Editor’s Note: Katie Hawkins-Gaar is a writer and journalism consultant. She writes a weekly newsletter called “My Sweet Dumb Brain,” and serves on the advisory board for the Rosalynn Carter Fellowships for Mental Health Journalism. The views expressed here are hers. Read more opinion on CNN.
My mom turned 65 last week, and that milestone prompted some difficult conversations. We discussed the potential seriousness of the coronavirus outbreak—a situation that, just a week ago, seemed a lot less scary than it does now. Because my mom is older, she’s at a higher risk of getting sick from Covid-19, which means she needs to take extra precautions to protect herself from the virus.
Like a lot of people my age, I’ve had conversations with my mom about how to stay safe. We talked about avoiding crowds, no longer attending community meetings and skipping volunteer work at the elementary school she visits once a week. As the list went on, my mom became defensive and discouraged. She lives alone, but maintains an active social life through volunteering, attending church, helping neighbors and meeting up with friends. These activities provide purpose and structure to her day. Without them, it’s easy to feel lost and lonely.
It makes sense why my mom would feel so frustrated. Research shows that older people are happier than younger adults, in part because they care less about success and social status. Instead older adults tend to focus on things like spending time with family, volunteer work and hobbies.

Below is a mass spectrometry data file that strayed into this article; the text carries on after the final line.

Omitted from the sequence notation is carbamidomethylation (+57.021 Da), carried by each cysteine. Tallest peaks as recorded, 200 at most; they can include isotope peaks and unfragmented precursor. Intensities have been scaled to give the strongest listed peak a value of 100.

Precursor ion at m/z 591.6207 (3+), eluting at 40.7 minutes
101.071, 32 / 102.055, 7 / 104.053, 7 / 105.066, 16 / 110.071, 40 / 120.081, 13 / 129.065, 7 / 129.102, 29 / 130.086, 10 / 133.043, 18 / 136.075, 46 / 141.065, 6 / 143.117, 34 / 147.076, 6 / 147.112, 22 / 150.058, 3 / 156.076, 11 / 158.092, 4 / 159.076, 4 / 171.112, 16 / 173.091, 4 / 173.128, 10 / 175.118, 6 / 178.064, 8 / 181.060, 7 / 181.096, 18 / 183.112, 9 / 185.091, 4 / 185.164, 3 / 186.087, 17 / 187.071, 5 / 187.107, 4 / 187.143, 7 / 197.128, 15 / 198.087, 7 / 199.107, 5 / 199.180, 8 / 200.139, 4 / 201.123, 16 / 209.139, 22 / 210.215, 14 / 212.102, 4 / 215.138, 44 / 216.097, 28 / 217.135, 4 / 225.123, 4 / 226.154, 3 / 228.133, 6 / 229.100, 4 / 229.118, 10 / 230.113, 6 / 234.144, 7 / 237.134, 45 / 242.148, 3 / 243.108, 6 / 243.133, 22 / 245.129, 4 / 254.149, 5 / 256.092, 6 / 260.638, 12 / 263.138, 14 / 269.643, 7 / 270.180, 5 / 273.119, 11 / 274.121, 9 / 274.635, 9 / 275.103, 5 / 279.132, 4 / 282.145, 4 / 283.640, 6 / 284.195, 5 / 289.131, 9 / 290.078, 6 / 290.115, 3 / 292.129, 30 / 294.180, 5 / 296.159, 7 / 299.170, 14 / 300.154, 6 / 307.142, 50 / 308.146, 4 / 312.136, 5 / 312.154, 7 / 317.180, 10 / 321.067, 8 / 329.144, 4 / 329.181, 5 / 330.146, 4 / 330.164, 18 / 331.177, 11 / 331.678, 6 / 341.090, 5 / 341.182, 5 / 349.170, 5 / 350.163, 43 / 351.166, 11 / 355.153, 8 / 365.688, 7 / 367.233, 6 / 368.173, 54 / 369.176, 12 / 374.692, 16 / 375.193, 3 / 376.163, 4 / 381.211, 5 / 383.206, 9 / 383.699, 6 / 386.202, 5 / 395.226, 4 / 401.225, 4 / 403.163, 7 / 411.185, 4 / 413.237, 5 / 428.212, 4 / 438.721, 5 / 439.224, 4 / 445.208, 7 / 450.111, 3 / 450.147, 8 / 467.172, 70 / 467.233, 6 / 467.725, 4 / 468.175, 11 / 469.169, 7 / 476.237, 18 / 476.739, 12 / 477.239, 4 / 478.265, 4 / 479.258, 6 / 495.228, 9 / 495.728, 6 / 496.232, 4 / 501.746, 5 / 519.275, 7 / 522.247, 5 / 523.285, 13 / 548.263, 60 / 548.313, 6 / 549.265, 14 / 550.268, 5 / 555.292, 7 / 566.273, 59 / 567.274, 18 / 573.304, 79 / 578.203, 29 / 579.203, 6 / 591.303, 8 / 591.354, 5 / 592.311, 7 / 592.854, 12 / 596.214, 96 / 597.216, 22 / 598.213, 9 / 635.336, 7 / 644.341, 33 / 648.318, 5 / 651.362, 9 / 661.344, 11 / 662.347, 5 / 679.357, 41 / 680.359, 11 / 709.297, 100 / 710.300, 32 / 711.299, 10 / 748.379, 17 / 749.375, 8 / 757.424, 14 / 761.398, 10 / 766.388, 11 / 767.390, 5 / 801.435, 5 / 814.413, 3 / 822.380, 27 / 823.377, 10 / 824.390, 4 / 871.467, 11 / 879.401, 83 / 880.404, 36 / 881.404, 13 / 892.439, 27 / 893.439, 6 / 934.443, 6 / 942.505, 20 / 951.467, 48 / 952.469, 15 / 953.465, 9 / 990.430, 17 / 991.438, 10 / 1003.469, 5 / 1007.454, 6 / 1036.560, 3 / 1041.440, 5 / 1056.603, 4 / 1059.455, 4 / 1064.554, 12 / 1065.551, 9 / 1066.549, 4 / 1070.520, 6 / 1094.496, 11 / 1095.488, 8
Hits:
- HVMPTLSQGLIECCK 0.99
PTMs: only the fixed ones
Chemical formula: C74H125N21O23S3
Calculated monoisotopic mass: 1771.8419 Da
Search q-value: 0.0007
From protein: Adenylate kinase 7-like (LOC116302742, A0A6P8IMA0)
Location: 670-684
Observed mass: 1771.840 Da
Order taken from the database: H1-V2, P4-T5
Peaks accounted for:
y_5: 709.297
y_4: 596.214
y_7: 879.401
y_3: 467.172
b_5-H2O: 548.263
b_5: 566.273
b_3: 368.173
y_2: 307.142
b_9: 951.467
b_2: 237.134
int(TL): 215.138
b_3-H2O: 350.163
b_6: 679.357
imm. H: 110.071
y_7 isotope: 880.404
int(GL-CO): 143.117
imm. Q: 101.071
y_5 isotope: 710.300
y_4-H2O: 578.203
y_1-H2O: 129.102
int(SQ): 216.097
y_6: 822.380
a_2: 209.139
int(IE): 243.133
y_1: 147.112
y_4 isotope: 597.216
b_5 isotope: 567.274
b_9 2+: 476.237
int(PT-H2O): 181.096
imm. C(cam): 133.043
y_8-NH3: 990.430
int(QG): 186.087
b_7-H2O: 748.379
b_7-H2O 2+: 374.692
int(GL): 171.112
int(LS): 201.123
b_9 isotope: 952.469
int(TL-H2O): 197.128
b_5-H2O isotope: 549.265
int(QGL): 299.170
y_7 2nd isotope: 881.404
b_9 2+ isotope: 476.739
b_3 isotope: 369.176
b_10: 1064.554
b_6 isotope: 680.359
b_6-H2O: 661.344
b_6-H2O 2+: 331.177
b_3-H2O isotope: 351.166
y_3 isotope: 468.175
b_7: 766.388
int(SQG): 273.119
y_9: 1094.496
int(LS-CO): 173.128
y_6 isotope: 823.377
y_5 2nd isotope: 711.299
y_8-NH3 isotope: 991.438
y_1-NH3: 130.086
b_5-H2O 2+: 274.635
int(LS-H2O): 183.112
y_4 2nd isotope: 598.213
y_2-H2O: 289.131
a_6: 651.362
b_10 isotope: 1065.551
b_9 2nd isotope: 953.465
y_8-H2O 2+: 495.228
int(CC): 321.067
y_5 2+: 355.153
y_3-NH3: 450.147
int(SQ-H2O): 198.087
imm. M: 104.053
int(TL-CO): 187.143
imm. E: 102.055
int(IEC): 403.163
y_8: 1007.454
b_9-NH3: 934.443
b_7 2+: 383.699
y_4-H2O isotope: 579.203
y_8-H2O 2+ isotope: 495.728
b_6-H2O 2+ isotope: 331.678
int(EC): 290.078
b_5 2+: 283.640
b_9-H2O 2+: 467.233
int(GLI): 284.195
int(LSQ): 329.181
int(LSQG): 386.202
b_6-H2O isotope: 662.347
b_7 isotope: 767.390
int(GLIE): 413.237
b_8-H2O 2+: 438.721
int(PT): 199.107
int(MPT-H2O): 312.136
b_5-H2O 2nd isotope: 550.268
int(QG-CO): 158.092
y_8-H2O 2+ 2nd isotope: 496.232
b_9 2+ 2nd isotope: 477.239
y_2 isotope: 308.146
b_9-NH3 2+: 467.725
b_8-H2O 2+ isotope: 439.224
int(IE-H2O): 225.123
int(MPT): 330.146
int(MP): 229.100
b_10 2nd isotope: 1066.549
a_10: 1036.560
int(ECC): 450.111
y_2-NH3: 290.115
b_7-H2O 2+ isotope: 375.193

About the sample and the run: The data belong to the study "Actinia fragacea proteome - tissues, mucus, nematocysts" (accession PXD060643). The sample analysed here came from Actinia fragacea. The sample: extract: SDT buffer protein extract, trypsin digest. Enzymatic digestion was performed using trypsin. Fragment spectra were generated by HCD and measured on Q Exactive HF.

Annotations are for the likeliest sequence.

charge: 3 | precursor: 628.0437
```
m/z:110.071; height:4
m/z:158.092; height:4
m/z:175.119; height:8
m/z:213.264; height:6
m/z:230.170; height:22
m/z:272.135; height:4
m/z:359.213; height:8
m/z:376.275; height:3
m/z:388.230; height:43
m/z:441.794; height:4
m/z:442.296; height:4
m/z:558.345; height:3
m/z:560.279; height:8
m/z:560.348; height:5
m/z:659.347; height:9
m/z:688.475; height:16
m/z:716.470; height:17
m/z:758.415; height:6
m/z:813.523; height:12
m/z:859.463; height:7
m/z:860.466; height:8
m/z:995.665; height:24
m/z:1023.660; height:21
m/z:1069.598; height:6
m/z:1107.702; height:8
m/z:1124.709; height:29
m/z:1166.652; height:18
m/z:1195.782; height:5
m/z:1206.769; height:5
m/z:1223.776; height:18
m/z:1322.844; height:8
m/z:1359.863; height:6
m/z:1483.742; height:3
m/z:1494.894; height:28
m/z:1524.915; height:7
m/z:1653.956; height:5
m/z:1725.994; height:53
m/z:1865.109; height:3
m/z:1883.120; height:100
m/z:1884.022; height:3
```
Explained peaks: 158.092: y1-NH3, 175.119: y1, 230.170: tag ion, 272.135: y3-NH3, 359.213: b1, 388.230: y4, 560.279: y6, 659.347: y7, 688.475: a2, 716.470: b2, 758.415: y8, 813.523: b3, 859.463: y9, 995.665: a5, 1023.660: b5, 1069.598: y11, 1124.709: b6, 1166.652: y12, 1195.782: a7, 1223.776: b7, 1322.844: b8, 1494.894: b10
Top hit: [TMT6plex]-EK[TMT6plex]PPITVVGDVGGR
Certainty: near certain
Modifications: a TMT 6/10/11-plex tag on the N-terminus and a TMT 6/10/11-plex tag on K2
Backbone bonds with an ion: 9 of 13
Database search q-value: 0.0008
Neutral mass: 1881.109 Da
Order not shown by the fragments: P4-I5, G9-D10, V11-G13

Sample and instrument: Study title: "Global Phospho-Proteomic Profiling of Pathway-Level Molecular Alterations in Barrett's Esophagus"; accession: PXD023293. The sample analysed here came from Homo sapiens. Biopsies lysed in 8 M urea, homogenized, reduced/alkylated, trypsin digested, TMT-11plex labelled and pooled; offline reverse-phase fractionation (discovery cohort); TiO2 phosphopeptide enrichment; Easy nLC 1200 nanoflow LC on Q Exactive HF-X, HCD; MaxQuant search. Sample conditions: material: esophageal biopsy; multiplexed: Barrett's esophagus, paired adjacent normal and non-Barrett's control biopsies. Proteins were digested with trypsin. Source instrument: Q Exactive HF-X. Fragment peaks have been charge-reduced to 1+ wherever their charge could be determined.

The guidance around preventing exposure to and the spread of Covid-19 makes doing these activities much more difficult. The Centers for Disease Control and Prevention (CDC) recommends avoiding large gatherings, working from home and practicing social distancing—maintaining at least six feet of distance from others when possible. Under these guidelines, normal social interactions are practically impossible. This doesn’t just negatively impact the elderly. Humans are social beings, and we all benefit from connecting to others.
There are plenty of scary unknowns about this pandemic. I worry about the social effects. We already face high levels of loneliness worldwide, especially in younger people, and the long-term impacts of the coronavirus outbreak may make the situation worse. While we absolutely should adhere to guidelines from medical officials, I also strongly believe that social distancing doesn’t mean we have to socially disconnect. In fact, the CDC also released guidelines on mental health and coping during Covid-19, which included advice to connect with others, discuss your fears with friends and family and maintain healthy relationships.
Staying mentally healthy during this crisis has to be a priority for us too, and there are still plenty of safe ways that we can—and should—connect with our neighbors, friends and loved ones during this time.